Japanese Lilac

The Rainbow of Love

February 18th, 2009

This is exciting!  I have the chance of a lifetime to share with you readers a small but significant part of my life when I was a young foreign student from Japan.  And in the course of this short essay, I will try to spell out my way of overcoming racism in this country, which is hailed as a melting pot of cultures.

The story starts with my arrival in the States in the early 80s to attend college.  That was when I had shiny eyes, no gray hair and no age spots! Actually, the US was not my first choice in terms of destinations for studies abroad.  I decided to come here after receiving rejections from universities in Australia and Canada.  I picked the countries that would give me some elbow room—psychologically more so than physically.  Anyone who has lived among my people in Japan knows what I am talking about. When I look back on those early days here in the States, my thoughts immediately go to some of the very special people I met.  Interestingly, with a few exceptions, those who left the strongest impressions on me were so-called “people of color” (a socially acceptable yet distasteful term).  I come from a culture that tends to look down on people of darker complexion.  As with many Anglos, so too, many Japanese who lack exposure think that they have little to learn from people whose skin is darker than theirs.  Yet, it is my experience which tells me that the abundant life that Jesus talked about doesn’t have anything to do with mingling only with Whites—or Japanese—and copying their ways.

For example, I think of Danielle from Haiti.  The reason why she is so memorable to me is because not only did we go through common struggles together as foreign students, but also because she was a thinker.  She was educated in Paris prior to coming to the States, and she would nostalgically talk about how French students would enjoy engaging in intellectual conversations.  I was also perplexed at the time as to why there was such a gap between conversations in classrooms and those outside.  In short, Danielle and I had a common yearning for an academic environment, which we didn’t find at the time at the college we were attending in St. Louis (I later transferred to a state university, where the intellectual climate was much more appealing to me).  Danielle was someone with whom I could talk about philosophy, society, God, etc., and she so often peppered our talks with laughter.  We also attended a college ministry gathering on Friday evenings, which was led by an Indian couple.  I still remember the delicious Indian curry they served us, which she and I devoured as we gave thanks to our God.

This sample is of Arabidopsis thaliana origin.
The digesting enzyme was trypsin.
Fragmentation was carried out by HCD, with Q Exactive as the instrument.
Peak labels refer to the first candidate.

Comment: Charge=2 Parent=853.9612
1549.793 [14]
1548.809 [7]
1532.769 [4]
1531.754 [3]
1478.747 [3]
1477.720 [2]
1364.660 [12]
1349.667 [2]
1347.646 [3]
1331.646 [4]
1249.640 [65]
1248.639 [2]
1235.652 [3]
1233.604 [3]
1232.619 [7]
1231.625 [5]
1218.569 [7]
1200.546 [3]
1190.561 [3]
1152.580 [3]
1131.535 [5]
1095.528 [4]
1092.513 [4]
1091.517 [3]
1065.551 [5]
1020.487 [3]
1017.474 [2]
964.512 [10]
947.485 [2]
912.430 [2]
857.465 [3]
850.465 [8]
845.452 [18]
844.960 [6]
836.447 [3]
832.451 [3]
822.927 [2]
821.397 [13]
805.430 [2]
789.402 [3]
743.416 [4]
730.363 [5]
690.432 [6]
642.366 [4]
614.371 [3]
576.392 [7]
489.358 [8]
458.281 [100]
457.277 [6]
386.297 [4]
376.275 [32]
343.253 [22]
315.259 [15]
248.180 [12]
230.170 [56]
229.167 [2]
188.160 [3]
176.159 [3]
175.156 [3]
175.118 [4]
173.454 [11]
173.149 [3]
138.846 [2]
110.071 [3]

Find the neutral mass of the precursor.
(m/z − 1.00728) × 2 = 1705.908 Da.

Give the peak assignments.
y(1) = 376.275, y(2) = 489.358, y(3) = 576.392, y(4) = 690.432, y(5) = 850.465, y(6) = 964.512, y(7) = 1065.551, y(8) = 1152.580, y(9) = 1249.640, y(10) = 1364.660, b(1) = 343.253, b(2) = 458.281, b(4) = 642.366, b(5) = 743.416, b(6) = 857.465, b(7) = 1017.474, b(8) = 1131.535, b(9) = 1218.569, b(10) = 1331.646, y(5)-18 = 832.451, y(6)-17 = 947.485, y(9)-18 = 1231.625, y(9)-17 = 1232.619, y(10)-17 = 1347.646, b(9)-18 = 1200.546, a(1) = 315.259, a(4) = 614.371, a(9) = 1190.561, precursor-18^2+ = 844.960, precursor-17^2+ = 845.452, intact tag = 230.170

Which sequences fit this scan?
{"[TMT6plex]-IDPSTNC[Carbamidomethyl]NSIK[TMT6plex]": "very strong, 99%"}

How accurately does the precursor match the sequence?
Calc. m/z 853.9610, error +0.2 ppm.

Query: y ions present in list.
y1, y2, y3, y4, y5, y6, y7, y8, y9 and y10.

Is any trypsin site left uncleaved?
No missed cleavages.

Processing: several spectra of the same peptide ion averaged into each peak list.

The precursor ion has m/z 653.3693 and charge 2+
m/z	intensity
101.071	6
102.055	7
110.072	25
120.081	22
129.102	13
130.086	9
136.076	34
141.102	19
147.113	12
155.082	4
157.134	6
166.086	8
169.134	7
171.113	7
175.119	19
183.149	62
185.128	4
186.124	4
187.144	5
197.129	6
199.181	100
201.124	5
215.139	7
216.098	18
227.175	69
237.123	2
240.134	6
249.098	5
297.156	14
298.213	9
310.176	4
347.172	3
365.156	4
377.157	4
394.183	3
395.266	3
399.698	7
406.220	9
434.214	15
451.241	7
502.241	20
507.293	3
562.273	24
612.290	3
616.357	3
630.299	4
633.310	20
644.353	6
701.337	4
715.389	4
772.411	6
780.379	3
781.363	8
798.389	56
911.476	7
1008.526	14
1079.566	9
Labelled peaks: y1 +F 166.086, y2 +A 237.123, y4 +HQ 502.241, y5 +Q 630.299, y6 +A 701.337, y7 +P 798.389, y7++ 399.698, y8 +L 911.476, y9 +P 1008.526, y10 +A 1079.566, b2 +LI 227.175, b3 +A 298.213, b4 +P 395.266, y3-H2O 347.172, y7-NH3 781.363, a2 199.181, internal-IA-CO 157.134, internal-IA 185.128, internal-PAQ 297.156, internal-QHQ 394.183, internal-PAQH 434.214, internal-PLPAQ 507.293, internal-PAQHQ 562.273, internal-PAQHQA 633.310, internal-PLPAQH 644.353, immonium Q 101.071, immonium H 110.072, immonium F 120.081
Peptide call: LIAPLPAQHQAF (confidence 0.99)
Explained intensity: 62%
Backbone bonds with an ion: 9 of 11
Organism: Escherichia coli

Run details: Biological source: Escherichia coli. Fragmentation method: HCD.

I also have a fond memory of Shade (sha-dee) from Nigeria, whom I met in an anthropology class at the state university, to which I transferred.  She was a cute girl with big, smiley eyes.  I knew she was younger than me, but I didn’t realize how much younger until a few years after graduation.  I saw her picture and story in the university alumni magazine.  Shade was introduced as the youngest student to graduate —16 years old!  Well, we took the anthropology class a couple of years before our graduation, so she was probably 14½ when we sat next to each other in that big lecture hall.  I was studying next to a teenager who had barely reached puberty!  Our friendship was, unfortunately, rather brief due to circumstances typical of student life, but her faith and focused study habits left a lasting impression on me.  One event stands out to me.  I ran into Shade at the university library, where she was busy writing a term paper.  I asked her what she was writing about.  “Terrorism,” was her answer.  What a yucky subject, I thought.  This was the 80s; surely terrorism was around, but it was an issue to which most people hardly paid any serious attention.  As I look back, I wonder if Shade had the foresight to see that terrorism would become one of the biggest global problems in the twenty-first century.  And I also wonder if she had some practical suggestions to make for fighting terrorism at the conclusion of her term paper.  She was the youngest person to graduate from college of whom I know, and arguably one of the smartest people I will ever meet.  And her heart was bent toward peace – I wish I had asked for a copy of her paper. Imagine the magnitude of stupidity to dismiss people based on their color or ethnicity, and think of the possibility of what we might be able to do to help solve the world’s problems by exchanging ideas and eagerly learning from one another from different parts of the world!